So you wanna go to grad school? If the answer is yes or maybe, it’s time to start some research. Really, the earlier the better, because you’ll be applying between fall and January of your fourth year….and as a potential grad student, you should love research! Right? Right.
I started with a list of all universities in Canada so I could see which ones offered both a Master’s and a PhD in my program. I wanted to go to a school that offered both so I could be sure that they have a strong econ department and also to check in case I wanted to take both degrees there (Pro tip: schools sometimes offer perks, like taking less PhD courses if you did your MA there). Crossing a ton of universities off your list right away is both useful and satisfying.
Next, pull up Excel, so you can make a handy comparison chart. Look at things like tuition fees, admission requirements, and the courses they offer. Course offerings can be key in determining whether or not a school is right for you. For example, my research area is development, so I cut out schools that don’t offer development-related courses. Simple!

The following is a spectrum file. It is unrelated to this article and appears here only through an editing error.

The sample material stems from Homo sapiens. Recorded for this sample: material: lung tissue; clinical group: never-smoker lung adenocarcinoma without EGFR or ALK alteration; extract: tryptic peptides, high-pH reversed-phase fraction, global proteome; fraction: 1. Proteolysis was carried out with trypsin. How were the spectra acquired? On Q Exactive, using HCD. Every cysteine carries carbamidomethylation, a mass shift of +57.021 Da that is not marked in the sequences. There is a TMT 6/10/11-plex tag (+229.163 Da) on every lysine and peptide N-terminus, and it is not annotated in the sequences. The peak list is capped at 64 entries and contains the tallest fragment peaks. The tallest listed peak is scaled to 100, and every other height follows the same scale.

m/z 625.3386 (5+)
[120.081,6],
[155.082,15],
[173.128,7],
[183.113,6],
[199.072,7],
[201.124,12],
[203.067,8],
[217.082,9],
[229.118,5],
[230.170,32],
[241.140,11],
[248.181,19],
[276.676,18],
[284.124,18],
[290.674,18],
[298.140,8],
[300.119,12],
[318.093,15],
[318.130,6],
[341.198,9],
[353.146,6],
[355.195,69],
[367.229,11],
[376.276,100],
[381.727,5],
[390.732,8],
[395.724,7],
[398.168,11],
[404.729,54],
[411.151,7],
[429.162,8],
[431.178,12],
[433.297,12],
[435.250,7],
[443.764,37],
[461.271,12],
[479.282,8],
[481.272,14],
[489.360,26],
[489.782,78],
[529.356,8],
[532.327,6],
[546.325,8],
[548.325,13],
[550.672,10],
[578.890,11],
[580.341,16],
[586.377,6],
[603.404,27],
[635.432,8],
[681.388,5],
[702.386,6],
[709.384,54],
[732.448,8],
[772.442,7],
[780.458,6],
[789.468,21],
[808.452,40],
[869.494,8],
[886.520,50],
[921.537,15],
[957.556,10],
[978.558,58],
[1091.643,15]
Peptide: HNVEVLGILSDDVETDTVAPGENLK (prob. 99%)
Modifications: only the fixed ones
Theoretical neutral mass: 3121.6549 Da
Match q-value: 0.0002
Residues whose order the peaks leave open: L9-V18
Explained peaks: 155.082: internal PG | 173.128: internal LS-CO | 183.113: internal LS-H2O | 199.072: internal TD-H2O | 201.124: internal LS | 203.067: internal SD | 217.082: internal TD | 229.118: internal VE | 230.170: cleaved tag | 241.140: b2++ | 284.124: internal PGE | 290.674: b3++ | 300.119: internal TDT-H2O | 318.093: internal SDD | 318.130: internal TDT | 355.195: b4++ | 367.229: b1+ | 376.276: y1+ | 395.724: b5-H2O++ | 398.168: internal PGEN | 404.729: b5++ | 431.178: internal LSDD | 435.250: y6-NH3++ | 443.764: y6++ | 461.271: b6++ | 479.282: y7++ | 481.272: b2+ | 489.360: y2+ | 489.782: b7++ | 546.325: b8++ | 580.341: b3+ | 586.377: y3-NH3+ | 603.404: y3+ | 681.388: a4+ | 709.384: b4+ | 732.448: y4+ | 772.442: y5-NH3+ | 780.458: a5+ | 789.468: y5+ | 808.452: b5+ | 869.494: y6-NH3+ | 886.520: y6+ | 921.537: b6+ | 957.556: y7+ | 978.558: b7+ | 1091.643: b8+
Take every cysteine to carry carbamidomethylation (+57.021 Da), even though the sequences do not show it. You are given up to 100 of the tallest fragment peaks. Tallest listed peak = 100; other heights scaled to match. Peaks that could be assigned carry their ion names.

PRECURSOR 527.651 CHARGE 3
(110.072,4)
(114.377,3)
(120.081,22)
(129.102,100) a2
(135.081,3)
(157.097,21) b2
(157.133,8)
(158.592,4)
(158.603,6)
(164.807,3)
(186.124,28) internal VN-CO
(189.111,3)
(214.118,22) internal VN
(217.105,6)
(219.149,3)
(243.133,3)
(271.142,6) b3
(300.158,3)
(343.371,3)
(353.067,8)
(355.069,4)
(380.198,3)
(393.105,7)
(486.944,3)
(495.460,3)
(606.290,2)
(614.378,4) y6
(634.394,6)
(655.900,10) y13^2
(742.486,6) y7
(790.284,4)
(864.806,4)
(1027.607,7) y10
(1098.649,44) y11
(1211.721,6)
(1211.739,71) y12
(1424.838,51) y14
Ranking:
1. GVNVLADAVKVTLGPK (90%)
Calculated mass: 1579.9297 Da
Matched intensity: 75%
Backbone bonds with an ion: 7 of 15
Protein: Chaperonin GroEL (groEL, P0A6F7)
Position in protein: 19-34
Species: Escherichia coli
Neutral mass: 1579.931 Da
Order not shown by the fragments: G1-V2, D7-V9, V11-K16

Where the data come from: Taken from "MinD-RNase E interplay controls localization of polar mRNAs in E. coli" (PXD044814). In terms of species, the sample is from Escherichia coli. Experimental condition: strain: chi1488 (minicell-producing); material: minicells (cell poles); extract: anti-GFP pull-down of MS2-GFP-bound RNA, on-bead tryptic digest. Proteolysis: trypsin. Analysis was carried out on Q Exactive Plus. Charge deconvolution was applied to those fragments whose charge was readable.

Once you have a list of potential schools, it’s time to start talking to your profs. Your faculty website should have prof profiles, which should tell you where they went to school. If anyone matches up, even if you don’t know them, send them an email to meet up and discuss. You can find out the inside scoop, what they liked, what they didn’t, etc. Just remember that they’re probably biased!
It’s also important to see how schools stacks up against others, both in the country and in the world. For example, Canada has 3 econ departments that are among the top 100 in the world. Aim high and apply to top schools if you have a shot at getting in and they interest you. Be forewarned: they will have very competitive environments and that may not suit you.
If you still need more info, get in contact with the schools you’re interested in.
Do you have any other grad school research tips?